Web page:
Massive trillion-ton iceberg snaps off Antarctica

Researchers had warned the iceberg was "hanging by a thread"

Massive trillion-ton iceberg snaps off Antarctica

Aerial view of a section of the ice rift. Picture: NASA, John Sonntag)‌

A trillion-ton iceberg has broken off the West Antarctic ice shelf, say scientists monitoring the area.

The 2,200 square mile section of the Larsen C ice shelf snapped off at some time between Monday and Wednesday, said the team at Swansea University.

While cracks happen periodically - and this one is believed to have been a natural event - experts are also watching to see whether the process has been affected or accelerated by global warming.

Researchers at the university had warned in June that the vast iceberg was "hanging by a thread" and close to breaking off.

The breakaway section - more than a quarter of the size of Wales - changes the landscape of the peninsula forever, scientists said.

The release of the new iceberg - called calving - was detected by a NASA satellite and poses a potential risk to cruise liners and shipping traffic in the peninsula.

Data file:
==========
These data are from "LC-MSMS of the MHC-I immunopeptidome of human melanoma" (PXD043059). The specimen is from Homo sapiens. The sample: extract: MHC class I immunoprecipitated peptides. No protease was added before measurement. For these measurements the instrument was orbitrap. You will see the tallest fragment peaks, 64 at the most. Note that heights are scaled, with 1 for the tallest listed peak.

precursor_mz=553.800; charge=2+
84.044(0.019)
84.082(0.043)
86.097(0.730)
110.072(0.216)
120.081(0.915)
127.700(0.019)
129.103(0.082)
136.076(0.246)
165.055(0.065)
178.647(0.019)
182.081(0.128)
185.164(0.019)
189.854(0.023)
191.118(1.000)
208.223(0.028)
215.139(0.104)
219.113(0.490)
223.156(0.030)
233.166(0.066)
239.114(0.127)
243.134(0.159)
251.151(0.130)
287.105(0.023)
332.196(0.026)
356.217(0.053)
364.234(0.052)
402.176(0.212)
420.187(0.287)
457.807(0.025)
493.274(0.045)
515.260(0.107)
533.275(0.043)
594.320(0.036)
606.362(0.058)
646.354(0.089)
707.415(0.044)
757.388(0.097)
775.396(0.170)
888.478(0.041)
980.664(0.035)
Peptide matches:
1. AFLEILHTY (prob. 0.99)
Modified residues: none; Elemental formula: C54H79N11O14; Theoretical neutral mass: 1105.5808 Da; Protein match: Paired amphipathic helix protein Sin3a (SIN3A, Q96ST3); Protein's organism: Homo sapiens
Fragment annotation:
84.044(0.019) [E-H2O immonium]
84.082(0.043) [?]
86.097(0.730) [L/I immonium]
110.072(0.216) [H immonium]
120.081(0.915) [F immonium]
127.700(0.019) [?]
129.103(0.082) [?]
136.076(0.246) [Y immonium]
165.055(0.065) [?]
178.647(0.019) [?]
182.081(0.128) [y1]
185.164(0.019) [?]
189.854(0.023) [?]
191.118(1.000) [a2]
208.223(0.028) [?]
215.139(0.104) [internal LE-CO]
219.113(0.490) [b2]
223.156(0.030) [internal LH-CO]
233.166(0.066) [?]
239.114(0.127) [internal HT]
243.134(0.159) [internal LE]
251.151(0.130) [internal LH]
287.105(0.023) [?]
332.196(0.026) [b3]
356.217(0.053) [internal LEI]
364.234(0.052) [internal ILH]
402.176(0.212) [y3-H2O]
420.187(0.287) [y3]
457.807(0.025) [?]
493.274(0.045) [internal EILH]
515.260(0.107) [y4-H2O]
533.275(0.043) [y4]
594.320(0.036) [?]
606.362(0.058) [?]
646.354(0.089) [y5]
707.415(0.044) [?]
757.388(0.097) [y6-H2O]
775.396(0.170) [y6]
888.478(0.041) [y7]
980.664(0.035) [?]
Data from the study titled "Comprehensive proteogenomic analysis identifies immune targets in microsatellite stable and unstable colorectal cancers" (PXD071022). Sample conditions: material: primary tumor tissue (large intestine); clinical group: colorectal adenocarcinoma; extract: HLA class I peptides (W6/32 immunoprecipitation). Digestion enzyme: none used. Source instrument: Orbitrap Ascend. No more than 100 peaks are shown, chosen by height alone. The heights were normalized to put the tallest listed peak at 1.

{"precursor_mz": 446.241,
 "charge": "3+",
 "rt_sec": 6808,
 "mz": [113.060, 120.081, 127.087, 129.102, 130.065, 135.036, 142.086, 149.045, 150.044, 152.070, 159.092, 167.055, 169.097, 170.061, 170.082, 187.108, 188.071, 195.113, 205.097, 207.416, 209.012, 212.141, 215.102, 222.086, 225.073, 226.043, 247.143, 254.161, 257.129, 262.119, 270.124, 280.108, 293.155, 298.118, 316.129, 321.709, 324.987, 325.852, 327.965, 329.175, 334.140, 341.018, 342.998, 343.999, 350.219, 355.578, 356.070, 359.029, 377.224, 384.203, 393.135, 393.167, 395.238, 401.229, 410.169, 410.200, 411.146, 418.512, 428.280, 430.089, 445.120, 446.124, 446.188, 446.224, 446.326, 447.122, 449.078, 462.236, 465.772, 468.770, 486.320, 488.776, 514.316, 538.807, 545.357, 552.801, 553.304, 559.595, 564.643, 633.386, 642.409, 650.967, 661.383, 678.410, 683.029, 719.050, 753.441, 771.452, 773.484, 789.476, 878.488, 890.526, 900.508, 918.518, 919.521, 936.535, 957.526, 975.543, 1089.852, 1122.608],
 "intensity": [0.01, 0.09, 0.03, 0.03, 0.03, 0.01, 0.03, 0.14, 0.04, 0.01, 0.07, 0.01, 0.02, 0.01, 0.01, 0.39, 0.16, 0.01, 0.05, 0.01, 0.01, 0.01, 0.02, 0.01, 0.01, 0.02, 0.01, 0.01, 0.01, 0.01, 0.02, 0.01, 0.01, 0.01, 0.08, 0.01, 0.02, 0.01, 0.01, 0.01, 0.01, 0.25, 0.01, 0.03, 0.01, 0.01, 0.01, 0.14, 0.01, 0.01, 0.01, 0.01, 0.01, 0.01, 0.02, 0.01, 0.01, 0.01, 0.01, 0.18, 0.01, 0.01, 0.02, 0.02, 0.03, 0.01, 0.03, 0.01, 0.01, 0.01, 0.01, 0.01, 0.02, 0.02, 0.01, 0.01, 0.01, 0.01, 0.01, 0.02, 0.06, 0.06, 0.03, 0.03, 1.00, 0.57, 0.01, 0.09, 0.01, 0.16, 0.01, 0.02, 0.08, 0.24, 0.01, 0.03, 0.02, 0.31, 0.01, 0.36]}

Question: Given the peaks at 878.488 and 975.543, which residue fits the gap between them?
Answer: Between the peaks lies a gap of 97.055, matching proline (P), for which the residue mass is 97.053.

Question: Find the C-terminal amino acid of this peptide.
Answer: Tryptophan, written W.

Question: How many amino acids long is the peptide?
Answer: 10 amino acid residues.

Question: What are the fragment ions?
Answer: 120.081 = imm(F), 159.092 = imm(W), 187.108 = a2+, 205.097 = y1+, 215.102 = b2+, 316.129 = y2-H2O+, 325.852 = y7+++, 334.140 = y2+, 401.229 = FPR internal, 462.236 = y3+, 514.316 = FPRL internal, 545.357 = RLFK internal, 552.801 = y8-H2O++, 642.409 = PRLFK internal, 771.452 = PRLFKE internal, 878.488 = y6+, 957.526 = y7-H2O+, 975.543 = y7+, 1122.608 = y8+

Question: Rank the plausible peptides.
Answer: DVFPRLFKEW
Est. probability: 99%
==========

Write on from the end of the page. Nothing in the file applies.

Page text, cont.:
It has reduced the size of the Larcen C ice shelf by 12% and experts fear it may disintegrate - as did its previous neighbour the Larsen B ice shelf in 2002.

As the iceberg was floating before it snapped, it is thought the break will have no immediate impact on sea level.

Professor Adrian Luckman, spearheading the monitoring project, said: "We have been anticipating this event for months, and have been surprised how long it took for the rift to break through the final few kilometres of ice.

"We will continue to monitor both the impact of this calving event on the Larsen C ice shelf, and the fate of this huge iceberg.

"The iceberg is one of the largest recorded and its future progress is difficult to predict. It may remain in one piece but is more likely to break into fragments.

"Some of the ice may remain in the area for decades, while parts of the iceberg may drift north into warmer waters."

His colleague Dr Martin O'Leary added: "Although this is a natural event, and we're not aware of any link to human-induced climate change, this puts the ice shelf in a very vulnerable position.

"This is the furthest back that the ice front has been in recorded history.

"We're going to be watching very carefully for signs that the rest of the shelf is becoming unstable."

Larsen C is 350 metres thick and is the largest and most northerly of the Antarctic ice shelves.